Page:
The next administration—whenever it might arrive—might have difficulty applying Sections 793(d) and 794(a) to Trump if he sells the secrets while still president, for two reasons. First, the statute might not apply to the president since it lacks a plain statement that it does. The Justice Department’s Office of Legal Counsel (OLC) has taken the view, based on Supreme Court precedents, that criminal statutes typically must specify the president to apply to him. OLC has acknowledged an exception for actions that fall outside the scope of the president’s Article II power. Telling a foreign government about classified secrets may well fall within an Article II power, but doing so in exchange for money might not. Indeed, OLC’s example of a criminal law that applies to the president even absent a plain statement—the bribery statute—might be implicated by the hypothetical sale of secrets along with §§ 793 and 794. Such a sale would appear to be an act by “a public official” who “corruptly … receives … anything of value personally … in return for … being influenced in the performance of any official act.”
Second, Trump might claim that he declassified the information and thus definitively deemed it nonharmful to the national defense before selling it. Whether his actions in the course of selling the information constituted declassification may be hard to discern. The president’s power to declassify is sweeping. But disclosing the information in exchange for money or a promise of future benefit might be seen as evidence that the secret information remains important to the national defense—because otherwise it would lack value.
Once Trump leaves office, his criminal exposure for selling secrets broadens. He no longer controls what is and isn’t classified, and the plain statement canon almost certainly does not apply to former presidents for nonofficial acts. Setting aside the vagueness and related challenges that invariably arise in these cases, it appears that the statutes would apply to the hypothesized actions by a former President Trump. (For an explanation of why these statutes apply to mere “oral transmissions” of national defense information, see this case at pages 613-18.)
Of course, it might be difficult to monitor Trump’s sale of national security secrets. As Graff anticipates, Trump might not be stupid enough to make straight-up cash-for-information deals. Rather, foreign governments and interests might bet that giving former President Trump a large consulting fee would lead to the casual revelation of important secrets during the course of dinner, meals, golf outings and the like. One can already anticipate the tricky and novel issues the National Security Agency might face when its normal practice of foreign intelligence intercepts implicates the dubious actions of an ex-president.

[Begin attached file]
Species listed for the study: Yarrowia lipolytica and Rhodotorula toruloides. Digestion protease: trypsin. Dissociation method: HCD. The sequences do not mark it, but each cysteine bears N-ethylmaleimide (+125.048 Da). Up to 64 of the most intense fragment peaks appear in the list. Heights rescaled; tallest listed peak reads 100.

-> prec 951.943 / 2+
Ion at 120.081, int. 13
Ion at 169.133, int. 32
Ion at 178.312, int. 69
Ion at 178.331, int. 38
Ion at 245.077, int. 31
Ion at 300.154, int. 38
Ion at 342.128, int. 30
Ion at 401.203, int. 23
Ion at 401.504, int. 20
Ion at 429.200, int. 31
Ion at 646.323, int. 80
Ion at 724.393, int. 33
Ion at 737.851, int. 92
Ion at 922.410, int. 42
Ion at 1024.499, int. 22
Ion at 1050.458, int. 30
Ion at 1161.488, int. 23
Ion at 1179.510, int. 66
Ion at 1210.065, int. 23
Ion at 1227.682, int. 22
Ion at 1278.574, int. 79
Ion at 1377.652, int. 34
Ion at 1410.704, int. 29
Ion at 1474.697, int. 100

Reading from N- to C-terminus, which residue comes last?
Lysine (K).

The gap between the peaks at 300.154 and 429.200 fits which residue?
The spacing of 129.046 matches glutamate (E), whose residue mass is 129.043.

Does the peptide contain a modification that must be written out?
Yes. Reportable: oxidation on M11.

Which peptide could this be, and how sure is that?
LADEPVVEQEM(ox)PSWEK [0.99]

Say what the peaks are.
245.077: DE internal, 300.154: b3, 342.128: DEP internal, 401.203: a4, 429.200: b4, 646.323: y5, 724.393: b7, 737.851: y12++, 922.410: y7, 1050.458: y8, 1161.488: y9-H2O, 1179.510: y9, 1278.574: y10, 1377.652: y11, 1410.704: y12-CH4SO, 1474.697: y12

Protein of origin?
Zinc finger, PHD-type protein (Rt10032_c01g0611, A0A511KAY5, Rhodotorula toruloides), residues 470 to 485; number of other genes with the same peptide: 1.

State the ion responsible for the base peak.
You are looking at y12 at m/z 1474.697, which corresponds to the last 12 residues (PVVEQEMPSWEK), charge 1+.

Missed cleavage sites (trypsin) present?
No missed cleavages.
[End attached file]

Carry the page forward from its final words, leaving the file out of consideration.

This is all a nightmare for the intelligence services, and I am sure it is one they have been worried about throughout Trump’s presidency. It is at least a small consolation that Trump has not paid much attention to intelligence matters during his time in office. One former Trump official told Graff: “I don’t really believe he’s got the depth of knowledge to go explain to a foreign power the level of penetration that the NSA has gotten into various systems. I don’t think he can undermine the sources and methods of U.S. intelligence. He doesn’t know enough with enough fidelity to be actually destructive.”
But of course Trump might wake up to the value in such matters and demand briefings during the transition if he loses the election—which will make for some very interesting decisions about whether and, if so, how the intelligence agencies might delay or curtail intelligence briefings. Moreover, as Graff notes, even a president indifferent to intelligence reporting would have learned lots of valuable secrets during his presidency—“where the U.S. possesses a unique weapon, capability or protective measure,” for example, as Graff notes.
For 70 years, the U.S. government has constructed the classified information system on the foundation of the president’s power and discretion. The designers of this system clearly did not have a president like Donald Trump in mind.